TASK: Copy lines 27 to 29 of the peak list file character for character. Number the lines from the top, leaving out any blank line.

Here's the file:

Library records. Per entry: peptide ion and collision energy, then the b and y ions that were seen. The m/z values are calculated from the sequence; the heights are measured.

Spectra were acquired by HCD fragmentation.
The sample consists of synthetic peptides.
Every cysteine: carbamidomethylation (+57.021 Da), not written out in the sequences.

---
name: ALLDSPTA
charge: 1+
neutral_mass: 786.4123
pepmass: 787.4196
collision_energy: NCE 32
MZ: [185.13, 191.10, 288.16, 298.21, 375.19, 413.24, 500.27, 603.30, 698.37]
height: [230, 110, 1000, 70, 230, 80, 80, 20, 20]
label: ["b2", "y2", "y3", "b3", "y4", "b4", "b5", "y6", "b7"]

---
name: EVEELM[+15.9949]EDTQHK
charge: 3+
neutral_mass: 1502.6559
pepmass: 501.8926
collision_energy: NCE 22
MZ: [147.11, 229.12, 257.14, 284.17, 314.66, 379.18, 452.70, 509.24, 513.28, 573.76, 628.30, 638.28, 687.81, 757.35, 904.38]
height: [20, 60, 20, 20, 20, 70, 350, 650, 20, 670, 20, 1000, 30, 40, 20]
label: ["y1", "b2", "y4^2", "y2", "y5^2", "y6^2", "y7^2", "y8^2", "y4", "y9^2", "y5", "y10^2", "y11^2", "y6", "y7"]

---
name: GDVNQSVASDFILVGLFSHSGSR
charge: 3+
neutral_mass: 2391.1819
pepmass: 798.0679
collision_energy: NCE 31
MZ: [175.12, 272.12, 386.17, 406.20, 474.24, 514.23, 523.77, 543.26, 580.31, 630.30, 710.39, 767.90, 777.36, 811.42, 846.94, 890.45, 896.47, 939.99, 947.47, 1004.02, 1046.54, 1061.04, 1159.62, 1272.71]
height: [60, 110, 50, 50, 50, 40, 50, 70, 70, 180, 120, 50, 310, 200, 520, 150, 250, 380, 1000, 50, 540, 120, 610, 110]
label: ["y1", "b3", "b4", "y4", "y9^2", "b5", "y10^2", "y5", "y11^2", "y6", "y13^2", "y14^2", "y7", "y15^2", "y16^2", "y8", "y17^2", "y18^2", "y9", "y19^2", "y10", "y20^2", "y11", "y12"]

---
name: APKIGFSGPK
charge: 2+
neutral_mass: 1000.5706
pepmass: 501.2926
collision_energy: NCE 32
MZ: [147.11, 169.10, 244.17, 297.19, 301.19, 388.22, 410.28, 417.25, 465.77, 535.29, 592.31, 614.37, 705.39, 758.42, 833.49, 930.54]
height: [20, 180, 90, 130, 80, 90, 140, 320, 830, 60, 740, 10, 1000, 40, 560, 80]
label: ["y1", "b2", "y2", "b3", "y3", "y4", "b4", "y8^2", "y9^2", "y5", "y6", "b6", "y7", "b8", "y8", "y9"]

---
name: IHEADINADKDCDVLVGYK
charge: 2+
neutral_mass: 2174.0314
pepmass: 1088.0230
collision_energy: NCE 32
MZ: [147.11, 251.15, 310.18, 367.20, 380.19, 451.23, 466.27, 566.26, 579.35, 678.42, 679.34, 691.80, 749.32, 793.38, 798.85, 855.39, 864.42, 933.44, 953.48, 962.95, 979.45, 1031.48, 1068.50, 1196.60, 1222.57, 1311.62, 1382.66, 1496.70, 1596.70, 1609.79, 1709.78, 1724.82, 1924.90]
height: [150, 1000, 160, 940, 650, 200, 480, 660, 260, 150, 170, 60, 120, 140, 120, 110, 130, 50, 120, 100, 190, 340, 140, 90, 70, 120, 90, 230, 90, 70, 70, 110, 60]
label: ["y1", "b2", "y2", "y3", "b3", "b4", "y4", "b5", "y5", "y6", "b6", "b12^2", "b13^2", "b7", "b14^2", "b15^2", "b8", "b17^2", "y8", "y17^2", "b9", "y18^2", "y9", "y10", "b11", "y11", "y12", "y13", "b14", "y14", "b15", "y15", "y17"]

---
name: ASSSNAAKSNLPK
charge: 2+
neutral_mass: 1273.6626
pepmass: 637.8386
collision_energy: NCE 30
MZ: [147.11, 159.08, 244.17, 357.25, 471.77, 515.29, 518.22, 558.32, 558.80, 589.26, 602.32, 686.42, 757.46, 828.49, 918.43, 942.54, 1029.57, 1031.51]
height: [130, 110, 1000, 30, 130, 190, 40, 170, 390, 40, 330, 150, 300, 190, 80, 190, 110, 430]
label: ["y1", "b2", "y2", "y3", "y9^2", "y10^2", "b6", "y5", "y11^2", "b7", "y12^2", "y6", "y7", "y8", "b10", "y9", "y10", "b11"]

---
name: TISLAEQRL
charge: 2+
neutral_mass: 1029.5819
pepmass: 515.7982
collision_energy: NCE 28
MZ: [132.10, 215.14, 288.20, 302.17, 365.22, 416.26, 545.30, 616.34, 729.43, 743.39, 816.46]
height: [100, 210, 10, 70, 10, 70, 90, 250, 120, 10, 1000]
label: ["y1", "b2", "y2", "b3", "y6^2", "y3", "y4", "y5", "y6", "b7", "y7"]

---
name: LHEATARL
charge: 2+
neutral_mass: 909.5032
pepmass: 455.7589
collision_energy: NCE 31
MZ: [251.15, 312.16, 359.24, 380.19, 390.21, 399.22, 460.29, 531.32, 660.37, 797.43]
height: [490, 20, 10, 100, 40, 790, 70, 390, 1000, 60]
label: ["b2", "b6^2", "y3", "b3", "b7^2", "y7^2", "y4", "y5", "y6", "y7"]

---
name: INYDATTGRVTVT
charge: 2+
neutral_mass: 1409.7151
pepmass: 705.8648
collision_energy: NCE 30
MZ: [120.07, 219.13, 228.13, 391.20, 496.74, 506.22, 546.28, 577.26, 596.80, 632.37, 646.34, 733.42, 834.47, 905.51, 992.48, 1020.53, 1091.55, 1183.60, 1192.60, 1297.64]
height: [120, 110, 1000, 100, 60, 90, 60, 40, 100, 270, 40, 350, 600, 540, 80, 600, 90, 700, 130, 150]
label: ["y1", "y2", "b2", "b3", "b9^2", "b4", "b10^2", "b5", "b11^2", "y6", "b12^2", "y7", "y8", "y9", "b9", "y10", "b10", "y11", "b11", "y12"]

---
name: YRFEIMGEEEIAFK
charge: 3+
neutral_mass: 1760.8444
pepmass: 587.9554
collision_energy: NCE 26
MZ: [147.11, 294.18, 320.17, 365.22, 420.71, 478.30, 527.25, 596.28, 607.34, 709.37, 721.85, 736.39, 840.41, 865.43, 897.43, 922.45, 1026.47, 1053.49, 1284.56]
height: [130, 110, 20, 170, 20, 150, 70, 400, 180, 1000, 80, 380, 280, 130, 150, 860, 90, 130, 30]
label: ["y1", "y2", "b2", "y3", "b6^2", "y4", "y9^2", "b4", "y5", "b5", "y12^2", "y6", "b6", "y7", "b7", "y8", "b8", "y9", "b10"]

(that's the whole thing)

pepmass: 798.0679
collision_energy: NCE 31
MZ: [175.12, 272.12, 386.17, 406.20, 474.24, 514.23, 523.77, 543.26, 580.31, 630.30, 710.39, 767.90, 777.36, 811.42, 846.94, 890.45, 896.47, 939.99, 947.47, 1004.02, 1046.54, 1061.04, 1159.62, 1272.71]